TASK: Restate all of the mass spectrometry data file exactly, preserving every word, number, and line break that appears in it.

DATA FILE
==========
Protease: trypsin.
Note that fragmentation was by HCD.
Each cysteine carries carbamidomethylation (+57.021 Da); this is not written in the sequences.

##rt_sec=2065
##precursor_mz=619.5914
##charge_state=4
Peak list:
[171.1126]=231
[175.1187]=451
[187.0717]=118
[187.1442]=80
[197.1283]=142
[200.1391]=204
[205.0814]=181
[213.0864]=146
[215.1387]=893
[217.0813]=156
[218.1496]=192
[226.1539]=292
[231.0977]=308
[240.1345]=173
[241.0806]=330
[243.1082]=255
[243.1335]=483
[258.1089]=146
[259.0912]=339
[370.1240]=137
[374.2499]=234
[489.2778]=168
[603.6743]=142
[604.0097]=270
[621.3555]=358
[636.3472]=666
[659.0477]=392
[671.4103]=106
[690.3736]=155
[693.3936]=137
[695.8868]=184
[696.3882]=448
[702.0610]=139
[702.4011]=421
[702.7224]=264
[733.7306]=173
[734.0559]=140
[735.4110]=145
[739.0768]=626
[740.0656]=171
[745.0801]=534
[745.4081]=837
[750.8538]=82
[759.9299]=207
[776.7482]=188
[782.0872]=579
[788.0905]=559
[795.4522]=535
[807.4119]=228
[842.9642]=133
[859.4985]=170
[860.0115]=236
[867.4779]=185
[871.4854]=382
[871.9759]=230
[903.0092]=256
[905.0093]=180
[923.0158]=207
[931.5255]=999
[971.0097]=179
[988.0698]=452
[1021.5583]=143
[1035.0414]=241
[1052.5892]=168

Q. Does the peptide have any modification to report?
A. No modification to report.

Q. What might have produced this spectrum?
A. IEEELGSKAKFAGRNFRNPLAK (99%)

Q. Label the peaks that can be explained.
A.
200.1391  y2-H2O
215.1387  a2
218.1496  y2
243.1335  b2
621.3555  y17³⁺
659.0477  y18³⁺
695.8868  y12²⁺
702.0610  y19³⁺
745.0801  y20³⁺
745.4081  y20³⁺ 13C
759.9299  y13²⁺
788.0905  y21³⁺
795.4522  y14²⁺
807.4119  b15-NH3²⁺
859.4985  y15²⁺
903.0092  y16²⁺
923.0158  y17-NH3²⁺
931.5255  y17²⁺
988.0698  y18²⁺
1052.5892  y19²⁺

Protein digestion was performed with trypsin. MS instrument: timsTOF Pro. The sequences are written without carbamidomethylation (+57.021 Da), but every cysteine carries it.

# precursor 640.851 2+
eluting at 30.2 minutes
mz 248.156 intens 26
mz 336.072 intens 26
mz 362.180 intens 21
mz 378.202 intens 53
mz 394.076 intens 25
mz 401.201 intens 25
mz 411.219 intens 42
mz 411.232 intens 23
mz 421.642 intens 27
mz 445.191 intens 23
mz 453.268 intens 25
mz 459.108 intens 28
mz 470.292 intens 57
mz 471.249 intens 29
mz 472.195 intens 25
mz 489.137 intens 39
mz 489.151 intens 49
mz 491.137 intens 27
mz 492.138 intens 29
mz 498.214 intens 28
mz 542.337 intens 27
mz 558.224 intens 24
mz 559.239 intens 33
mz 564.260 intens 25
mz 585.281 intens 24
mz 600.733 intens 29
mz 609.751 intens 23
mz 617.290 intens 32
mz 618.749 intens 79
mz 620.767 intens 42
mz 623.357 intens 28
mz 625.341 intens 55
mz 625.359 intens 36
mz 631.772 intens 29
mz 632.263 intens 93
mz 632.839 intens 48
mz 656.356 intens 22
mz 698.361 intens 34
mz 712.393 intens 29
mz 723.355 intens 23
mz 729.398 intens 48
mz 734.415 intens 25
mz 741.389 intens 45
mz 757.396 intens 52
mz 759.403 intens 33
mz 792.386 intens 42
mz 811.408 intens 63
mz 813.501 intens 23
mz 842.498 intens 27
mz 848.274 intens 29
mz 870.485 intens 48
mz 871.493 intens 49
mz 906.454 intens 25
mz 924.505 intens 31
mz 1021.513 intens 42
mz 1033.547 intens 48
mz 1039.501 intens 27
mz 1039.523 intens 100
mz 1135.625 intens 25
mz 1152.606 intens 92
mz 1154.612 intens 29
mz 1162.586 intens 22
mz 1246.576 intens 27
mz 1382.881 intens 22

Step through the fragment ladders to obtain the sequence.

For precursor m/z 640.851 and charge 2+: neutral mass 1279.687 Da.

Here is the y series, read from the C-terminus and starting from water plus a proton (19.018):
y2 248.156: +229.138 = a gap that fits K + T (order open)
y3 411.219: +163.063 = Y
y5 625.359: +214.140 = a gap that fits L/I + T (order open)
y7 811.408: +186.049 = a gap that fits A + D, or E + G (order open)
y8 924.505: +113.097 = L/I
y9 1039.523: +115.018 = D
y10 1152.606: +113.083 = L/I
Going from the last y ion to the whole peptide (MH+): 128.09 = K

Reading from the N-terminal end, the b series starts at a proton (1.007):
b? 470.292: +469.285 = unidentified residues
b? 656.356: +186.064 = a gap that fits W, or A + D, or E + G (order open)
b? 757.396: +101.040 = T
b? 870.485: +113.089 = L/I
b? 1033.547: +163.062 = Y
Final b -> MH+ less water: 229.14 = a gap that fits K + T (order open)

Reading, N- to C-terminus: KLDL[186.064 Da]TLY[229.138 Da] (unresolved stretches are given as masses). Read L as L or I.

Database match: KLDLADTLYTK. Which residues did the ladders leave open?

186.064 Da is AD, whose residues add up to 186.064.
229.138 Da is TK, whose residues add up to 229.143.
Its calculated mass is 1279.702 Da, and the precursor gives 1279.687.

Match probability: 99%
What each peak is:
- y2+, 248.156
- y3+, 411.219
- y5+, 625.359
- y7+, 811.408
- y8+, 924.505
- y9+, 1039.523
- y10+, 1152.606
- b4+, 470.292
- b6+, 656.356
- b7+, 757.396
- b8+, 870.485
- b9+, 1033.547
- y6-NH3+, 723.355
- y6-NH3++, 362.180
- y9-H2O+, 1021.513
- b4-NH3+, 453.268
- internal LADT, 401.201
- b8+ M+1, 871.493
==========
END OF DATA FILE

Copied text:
Protease: trypsin.
Note that fragmentation was by HCD.
Each cysteine carries carbamidomethylation (+57.021 Da); this is not written in the sequences.

##rt_sec=2065
##precursor_mz=619.5914
##charge_state=4
Peak list:
[171.1126]=231
[175.1187]=451
[187.0717]=118
[187.1442]=80
[197.1283]=142
[200.1391]=204
[205.0814]=181
[213.0864]=146
[215.1387]=893
[217.0813]=156
[218.1496]=192
[226.1539]=292
[231.0977]=308
[240.1345]=173
[241.0806]=330
[243.1082]=255
[243.1335]=483
[258.1089]=146
[259.0912]=339
[370.1240]=137
[374.2499]=234
[489.2778]=168
[603.6743]=142
[604.0097]=270
[621.3555]=358
[636.3472]=666
[659.0477]=392
[671.4103]=106
[690.3736]=155
[693.3936]=137
[695.8868]=184
[696.3882]=448
[702.0610]=139
[702.4011]=421
[702.7224]=264
[733.7306]=173
[734.0559]=140
[735.4110]=145
[739.0768]=626
[740.0656]=171
[745.0801]=534
[745.4081]=837
[750.8538]=82
[759.9299]=207
[776.7482]=188
[782.0872]=579
[788.0905]=559
[795.4522]=535
[807.4119]=228
[842.9642]=133
[859.4985]=170
[860.0115]=236
[867.4779]=185
[871.4854]=382
[871.9759]=230
[903.0092]=256
[905.0093]=180
[923.0158]=207
[931.5255]=999
[971.0097]=179
[988.0698]=452
[1021.5583]=143
[1035.0414]=241
[1052.5892]=168

Q. Does the peptide have any modification to report?
A. No modification to report.

Q. What might have produced this spectrum?
A. IEEELGSKAKFAGRNFRNPLAK (99%)

Q. Label the peaks that can be explained.
A.
200.1391  y2-H2O
215.1387  a2
218.1496  y2
243.1335  b2
621.3555  y17³⁺
659.0477  y18³⁺
695.8868  y12²⁺
702.0610  y19³⁺
745.0801  y20³⁺
745.4081  y20³⁺ 13C
759.9299  y13²⁺
788.0905  y21³⁺
795.4522  y14²⁺
807.4119  b15-NH3²⁺
859.4985  y15²⁺
903.0092  y16²⁺
923.0158  y17-NH3²⁺
931.5255  y17²⁺
988.0698  y18²⁺
1052.5892  y19²⁺

Protein digestion was performed with trypsin. MS instrument: timsTOF Pro. The sequences are written without carbamidomethylation (+57.021 Da), but every cysteine carries it.

# precursor 640.851 2+
eluting at 30.2 minutes
mz 248.156 intens 26
mz 336.072 intens 26
mz 362.180 intens 21
mz 378.202 intens 53
mz 394.076 intens 25
mz 401.201 intens 25
mz 411.219 intens 42
mz 411.232 intens 23
mz 421.642 intens 27
mz 445.191 intens 23
mz 453.268 intens 25
mz 459.108 intens 28
mz 470.292 intens 57
mz 471.249 intens 29
mz 472.195 intens 25
mz 489.137 intens 39
mz 489.151 intens 49
mz 491.137 intens 27
mz 492.138 intens 29
mz 498.214 intens 28
mz 542.337 intens 27
mz 558.224 intens 24
mz 559.239 intens 33
mz 564.260 intens 25
mz 585.281 intens 24
mz 600.733 intens 29
mz 609.751 intens 23
mz 617.290 intens 32
mz 618.749 intens 79
mz 620.767 intens 42
mz 623.357 intens 28
mz 625.341 intens 55
mz 625.359 intens 36
mz 631.772 intens 29
mz 632.263 intens 93
mz 632.839 intens 48
mz 656.356 intens 22
mz 698.361 intens 34
mz 712.393 intens 29
mz 723.355 intens 23
mz 729.398 intens 48
mz 734.415 intens 25
mz 741.389 intens 45
mz 757.396 intens 52
mz 759.403 intens 33
mz 792.386 intens 42
mz 811.408 intens 63
mz 813.501 intens 23
mz 842.498 intens 27
mz 848.274 intens 29
mz 870.485 intens 48
mz 871.493 intens 49
mz 906.454 intens 25
mz 924.505 intens 31
mz 1021.513 intens 42
mz 1033.547 intens 48
mz 1039.501 intens 27
mz 1039.523 intens 100
mz 1135.625 intens 25
mz 1152.606 intens 92
mz 1154.612 intens 29
mz 1162.586 intens 22
mz 1246.576 intens 27
mz 1382.881 intens 22

Step through the fragment ladders to obtain the sequence.

For precursor m/z 640.851 and charge 2+: neutral mass 1279.687 Da.

Here is the y series, read from the C-terminus and starting from water plus a proton (19.018):
y2 248.156: +229.138 = a gap that fits K + T (order open)
y3 411.219: +163.063 = Y
y5 625.359: +214.140 = a gap that fits L/I + T (order open)
y7 811.408: +186.049 = a gap that fits A + D, or E + G (order open)
y8 924.505: +113.097 = L/I
y9 1039.523: +115.018 = D
y10 1152.606: +113.083 = L/I
Going from the last y ion to the whole peptide (MH+): 128.09 = K

Reading from the N-terminal end, the b series starts at a proton (1.007):
b? 470.292: +469.285 = unidentified residues
b? 656.356: +186.064 = a gap that fits W, or A + D, or E + G (order open)
b? 757.396: +101.040 = T
b? 870.485: +113.089 = L/I
b? 1033.547: +163.062 = Y
Final b -> MH+ less water: 229.14 = a gap that fits K + T (order open)

Reading, N- to C-terminus: KLDL[186.064 Da]TLY[229.138 Da] (unresolved stretches are given as masses). Read L as L or I.

Database match: KLDLADTLYTK. Which residues did the ladders leave open?

186.064 Da is AD, whose residues add up to 186.064.
229.138 Da is TK, whose residues add up to 229.143.
Its calculated mass is 1279.702 Da, and the precursor gives 1279.687.

Match probability: 99%
What each peak is:
- y2+, 248.156
- y3+, 411.219
- y5+, 625.359
- y7+, 811.408
- y8+, 924.505
- y9+, 1039.523
- y10+, 1152.606
- b4+, 470.292
- b6+, 656.356
- b7+, 757.396
- b8+, 870.485
- b9+, 1033.547
- y6-NH3+, 723.355
- y6-NH3++, 362.180
- y9-H2O+, 1021.513
- b4-NH3+, 453.268
- internal LADT, 401.201
- b8+ M+1, 871.493